Things are beginning to enter the realm of chaos in the Buccaneers’ coaching search. That’s not me being dramatic either, the Bucs seem to just be throwing wild shots out into the dark at this point and nobody in Tampa is going to like how things turn out.
Think about it, 72 hours ago nobody had even considered Chip Kelly to be a head coaching option. I mean, come on, the guy is a great college coach but he comes with no NFL experience and is famous for running a form of offense that is in no way translatable to the NFL game. This would have been the Redskins hiring Steve Spurrier. It would have been a mistake.
As both Josh and I have said, the Bucs were fortunate that Kelly wanted to remain a Duck and continue coaching in college. But now the fanbase is left with a very real concern about the direction this search is headed and whether or not it’s being conducted the correct way.
Unfortunately right now if you’re a Bucs fan you’re faced with a lot more questions than answers.
The first thing that bothers me is something Rick Stroud wrote the other day. Stroud said the Glazers have never been involved in a hands-on way in a coaching search before and were learning as they went throughout the search.
I shouldn’t even need to explain why that bothers me, but here goes…
For starters you have a group of men helping to lead interviews that are not even entirely sure what they are looking for, that’s really bad. Even if Mark Dominik is completely competent having a group of suddenly-interested owners poking around does little to improve the interviews and doesn’t exactly give the impression that this is an organization that has things together up top.
Here’s the next problem, the Bucs have a model where the GM is in charge of personnel and will be an integral part of the team. As we’ve already talked about you need to find a coach that’s amenable to that, but this model only really works when the GM hires the coach. If the GM hires the coach, it’s an employee-boss kind of relationship and the roles are clearly defined. Raheem Morris may not have liked every decision that Mark Dominik made, and he certainly had input, but at the end of the day Dominik was Morris’ boss.
Now with the owners meddling a potential scenario arises where a coach feels loyalty to an owner over a GM. Say the Glazers outrule Dominik on a coaching choice and they hire someone that wasn’t the GM’s first choice. Now anytime a dispute arises, what’s to keep the coach from going over the GM’s head directly to the ownership that hired and supports him? What’s to prevent that from tearing the front office apart?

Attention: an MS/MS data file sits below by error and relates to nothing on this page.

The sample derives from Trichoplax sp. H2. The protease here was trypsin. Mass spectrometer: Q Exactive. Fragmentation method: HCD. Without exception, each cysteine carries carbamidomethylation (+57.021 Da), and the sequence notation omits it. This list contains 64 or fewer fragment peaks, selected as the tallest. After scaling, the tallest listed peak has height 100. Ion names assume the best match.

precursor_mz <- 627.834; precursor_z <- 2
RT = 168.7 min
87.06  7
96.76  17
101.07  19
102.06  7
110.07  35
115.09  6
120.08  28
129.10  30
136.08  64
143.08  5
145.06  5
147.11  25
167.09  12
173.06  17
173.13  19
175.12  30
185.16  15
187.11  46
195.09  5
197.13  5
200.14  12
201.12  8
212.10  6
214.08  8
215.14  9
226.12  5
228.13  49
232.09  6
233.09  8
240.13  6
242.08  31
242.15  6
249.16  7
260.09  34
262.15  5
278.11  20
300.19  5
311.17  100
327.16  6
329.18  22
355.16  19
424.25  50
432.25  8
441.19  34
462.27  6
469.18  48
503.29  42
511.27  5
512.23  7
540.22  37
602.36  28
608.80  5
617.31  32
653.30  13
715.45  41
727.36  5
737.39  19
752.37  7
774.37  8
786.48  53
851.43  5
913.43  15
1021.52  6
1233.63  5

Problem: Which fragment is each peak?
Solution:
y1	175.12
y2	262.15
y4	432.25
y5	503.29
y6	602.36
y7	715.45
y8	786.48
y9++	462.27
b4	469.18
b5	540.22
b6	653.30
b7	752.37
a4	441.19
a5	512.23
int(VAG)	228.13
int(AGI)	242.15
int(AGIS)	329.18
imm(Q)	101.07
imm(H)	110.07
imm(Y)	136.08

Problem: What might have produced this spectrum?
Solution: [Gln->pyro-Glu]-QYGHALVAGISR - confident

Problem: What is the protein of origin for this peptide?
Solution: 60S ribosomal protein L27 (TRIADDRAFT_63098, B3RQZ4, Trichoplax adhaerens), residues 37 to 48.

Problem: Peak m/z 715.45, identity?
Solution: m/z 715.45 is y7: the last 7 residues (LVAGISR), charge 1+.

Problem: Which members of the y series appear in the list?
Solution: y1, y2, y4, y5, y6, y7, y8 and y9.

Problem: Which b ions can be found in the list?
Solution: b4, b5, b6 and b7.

Moving on from that though, there doesn’t seem to be any clear cut sense of direction in terms of finding a candidate. The Bucs are all over the place, they seemed to have been high on Joe Philbin but missed out on him and then, at least from an outward standpoint, tossed up a Hail Mary on Chip Kelly.
While all of this is happening other teams are concluding their searches. The Dolphins and Jaguars both did, the Rams have and still the Bucs wait. Now you’re seeing teams address their needs at coordinator.
All of that is bad news, the coaching pool is drying up. The Bucs don’t just need a head coach, they have to hire an entire staff. Not only are the head coaching candidates coming off the board, so are the coordinators and assistants. Mike Nolan would have made a great fit in Tampa, but now he’ll be running the Falcons D instead. Josh McDaniels is already back in New England.
Every day the Bucs mill around more talented coaching candidates, head coaches, coordinators and positional coaches are hired by teams with needs. That means fewer options, that means the Bucs don’t get the right guy. And once they do finally hire a coach, there’s no guarantee he’ll be able to get solid coordinators. Every week they wait more and more moves are made and fewer and fewer options remain.
You’ll know things have blown up in the Bucs’ faces when they’re introducing Brad Childress as the next head coach.
I don’t mean to pick on Childress but he’s become my worst case scenario. He’s the guy who will be around because he’s not in demand, he’s the hire that says “we blew it.”
He’s also quickly becoming a front-runner.